Forum for Science, Industry and Business

Sponsored by:     3M 
Search our Site:

 

Potential Energy – fuelling the nuclear energy debate

16.05.2006


With the threat of climate change and decreasing supplies of fossil fuels, the UK is going to have to find new ways to fuel our future to avoid an energy crisis. But with so much information out there, how can ordinary people find out more about what options there are? To help tackle this, the Institute of Physics today launches Potential Energy, a web log where three journalists will investigate the science of nuclear new-build for ten weeks.



The government white paper on the future possibilities for the UK energy supply did not rule out building new nuclear power stations as a potential future energy source for the UK. It is vital that the public are well-informed about the scientific issues surrounding nuclear new-build and can join in the energy debate.

The journalists who will be posting on the site are Gia Milinovich, a science and technology broadcaster; Caspar Henderson, a freelance writer concerned with environment, energy and human rights; and Kat Arney, a former scientific researcher who now works in the public relations department of a cancer charity.


For the next ten weeks they will be researching the issues, talking to experts, attending seminars and, where necessary, visiting facilities. They will update the blog every week with their findings. Visitors to the site will be encouraged to get involved by posting comments on each blog entry and to voice their own views on nuclear energy, so a lively debate is expected.

Caitlin Watson, physics in society manager at the Institute, said “We’ve asked the writers not to shy away from areas where science comes into the debate, such as concerns over the management of nuclear waste. They’ll be sifting through all the opposing arguments for and against nuclear power, so that what you get to read on the blog are well-considered opinions not prejudiced knee jerk reactions or spin. They’ve all pledged to approach the issues with an open mind but they won’t be afraid to say what they think once they’ve explored all the angles.”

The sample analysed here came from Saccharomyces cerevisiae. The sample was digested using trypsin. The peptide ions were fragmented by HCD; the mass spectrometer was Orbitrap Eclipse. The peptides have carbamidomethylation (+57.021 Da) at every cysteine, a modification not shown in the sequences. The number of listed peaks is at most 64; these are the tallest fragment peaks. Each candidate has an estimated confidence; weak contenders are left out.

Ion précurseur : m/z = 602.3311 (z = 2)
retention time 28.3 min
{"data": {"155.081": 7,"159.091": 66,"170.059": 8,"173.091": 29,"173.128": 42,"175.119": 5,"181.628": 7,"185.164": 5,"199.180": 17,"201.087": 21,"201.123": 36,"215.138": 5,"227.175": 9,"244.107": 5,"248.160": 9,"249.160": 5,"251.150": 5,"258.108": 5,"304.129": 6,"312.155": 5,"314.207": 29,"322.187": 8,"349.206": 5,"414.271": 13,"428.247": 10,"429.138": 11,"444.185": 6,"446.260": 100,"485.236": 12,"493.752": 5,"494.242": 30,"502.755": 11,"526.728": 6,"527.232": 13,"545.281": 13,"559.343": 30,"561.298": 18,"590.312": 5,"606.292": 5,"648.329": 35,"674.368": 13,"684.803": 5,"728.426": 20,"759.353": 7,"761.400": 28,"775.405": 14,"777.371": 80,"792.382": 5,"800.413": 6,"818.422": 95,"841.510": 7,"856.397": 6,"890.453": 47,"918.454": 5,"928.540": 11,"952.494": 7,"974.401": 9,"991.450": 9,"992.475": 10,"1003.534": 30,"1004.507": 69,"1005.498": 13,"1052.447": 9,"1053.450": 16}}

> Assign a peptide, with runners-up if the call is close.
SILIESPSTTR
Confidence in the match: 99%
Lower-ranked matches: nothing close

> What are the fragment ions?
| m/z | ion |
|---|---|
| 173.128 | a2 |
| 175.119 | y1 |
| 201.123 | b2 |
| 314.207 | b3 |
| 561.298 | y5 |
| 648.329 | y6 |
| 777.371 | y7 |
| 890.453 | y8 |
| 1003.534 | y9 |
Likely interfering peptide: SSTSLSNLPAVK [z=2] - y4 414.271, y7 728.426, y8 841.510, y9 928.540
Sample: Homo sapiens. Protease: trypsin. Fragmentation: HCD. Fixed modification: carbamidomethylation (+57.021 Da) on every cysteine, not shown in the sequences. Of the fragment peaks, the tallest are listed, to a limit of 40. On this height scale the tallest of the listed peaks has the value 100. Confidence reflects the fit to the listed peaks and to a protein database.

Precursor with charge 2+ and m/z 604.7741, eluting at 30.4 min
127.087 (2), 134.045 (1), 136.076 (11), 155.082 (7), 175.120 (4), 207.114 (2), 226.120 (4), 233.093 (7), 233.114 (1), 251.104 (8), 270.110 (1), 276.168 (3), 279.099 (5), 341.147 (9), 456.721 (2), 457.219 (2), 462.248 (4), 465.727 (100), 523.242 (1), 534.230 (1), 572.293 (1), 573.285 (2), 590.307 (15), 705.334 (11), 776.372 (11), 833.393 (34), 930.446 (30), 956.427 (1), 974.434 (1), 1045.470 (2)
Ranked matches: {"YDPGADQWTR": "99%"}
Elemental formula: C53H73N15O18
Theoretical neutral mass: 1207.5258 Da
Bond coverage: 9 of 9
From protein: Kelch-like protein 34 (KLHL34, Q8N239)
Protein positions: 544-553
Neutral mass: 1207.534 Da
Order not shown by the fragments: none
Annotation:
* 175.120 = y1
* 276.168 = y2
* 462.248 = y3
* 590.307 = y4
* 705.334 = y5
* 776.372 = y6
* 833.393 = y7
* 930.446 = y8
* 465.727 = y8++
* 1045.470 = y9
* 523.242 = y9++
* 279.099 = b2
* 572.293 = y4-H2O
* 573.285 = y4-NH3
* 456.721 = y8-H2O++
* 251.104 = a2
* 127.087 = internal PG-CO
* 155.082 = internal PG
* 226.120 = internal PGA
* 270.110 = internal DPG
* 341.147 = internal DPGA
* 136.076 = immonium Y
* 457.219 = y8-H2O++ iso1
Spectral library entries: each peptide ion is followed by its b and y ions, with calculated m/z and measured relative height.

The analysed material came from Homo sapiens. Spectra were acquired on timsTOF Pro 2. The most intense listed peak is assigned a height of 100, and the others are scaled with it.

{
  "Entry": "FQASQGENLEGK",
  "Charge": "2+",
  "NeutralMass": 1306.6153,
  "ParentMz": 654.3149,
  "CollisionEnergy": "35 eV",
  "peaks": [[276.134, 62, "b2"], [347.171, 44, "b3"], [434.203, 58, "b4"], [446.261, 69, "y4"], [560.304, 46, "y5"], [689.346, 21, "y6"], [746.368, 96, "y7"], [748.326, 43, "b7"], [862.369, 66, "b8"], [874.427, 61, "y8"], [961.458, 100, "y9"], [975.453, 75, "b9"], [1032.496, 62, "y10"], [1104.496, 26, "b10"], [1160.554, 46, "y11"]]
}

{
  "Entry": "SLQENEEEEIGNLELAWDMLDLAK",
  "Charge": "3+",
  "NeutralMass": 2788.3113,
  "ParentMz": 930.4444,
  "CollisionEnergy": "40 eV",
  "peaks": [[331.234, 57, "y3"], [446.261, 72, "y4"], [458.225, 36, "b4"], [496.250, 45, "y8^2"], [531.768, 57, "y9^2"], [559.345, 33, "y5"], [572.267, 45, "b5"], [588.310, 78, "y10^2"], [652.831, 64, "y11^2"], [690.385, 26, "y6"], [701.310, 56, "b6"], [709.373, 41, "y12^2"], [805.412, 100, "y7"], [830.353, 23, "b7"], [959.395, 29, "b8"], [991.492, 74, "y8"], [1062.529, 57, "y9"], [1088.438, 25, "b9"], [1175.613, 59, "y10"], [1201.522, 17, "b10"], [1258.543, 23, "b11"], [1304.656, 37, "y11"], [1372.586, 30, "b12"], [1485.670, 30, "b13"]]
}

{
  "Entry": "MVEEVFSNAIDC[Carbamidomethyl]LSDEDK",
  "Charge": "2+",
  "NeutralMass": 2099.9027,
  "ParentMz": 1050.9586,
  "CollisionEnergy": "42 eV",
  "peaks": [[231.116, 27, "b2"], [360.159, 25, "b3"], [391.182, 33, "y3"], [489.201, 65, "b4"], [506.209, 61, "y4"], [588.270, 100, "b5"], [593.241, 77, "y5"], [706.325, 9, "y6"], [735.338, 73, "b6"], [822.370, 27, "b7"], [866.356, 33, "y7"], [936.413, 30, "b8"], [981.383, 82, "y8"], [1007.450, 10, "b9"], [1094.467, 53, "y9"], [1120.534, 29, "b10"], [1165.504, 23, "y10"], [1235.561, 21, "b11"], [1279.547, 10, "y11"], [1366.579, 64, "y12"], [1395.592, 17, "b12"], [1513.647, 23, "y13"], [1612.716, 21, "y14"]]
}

Gia, an experienced ‘blogger’ said “I was very excited to be asked to take part in the Potential Energy project not only because of the intriguing subject matter, but because blogs are the ideal way to carry on large scale public discussions. Everyone has an opinion about nuclear power and our blog has the potential to be the source of some very heated, yet informative debate.

“My own opinion about nuclear power has oscillated over the years - sometimes for, sometimes against – usually with what is said in the press. This project gives me the opportunity to look past the spin to try and find the truth.”

Caitlin went on to say “The government will soon be making decisions about the future of the UK’s energy supply that will affect everyone. We hope that people coming to the site will benefit from the journalists’ investigations when forming or clarifying their own opinions. The site will then give them the opportunity to take part in some robust, but informed, debate by commenting on the journalists’ conclusions.”

Helen MacBain | alfa
Further information:
http://potentialenergy.iop.org

More articles from Power and Electrical Engineering:

nachricht Scientists create biodegradable, paper-based biobatteries
08.08.2018 | Binghamton University

nachricht Ricocheting radio waves monitor the tiniest movements in a room
07.08.2018 | Duke University

All articles from Power and Electrical Engineering >>>

The most recent press releases about innovation >>>

Die letzten 5 Focus-News des innovations-reports im Überblick: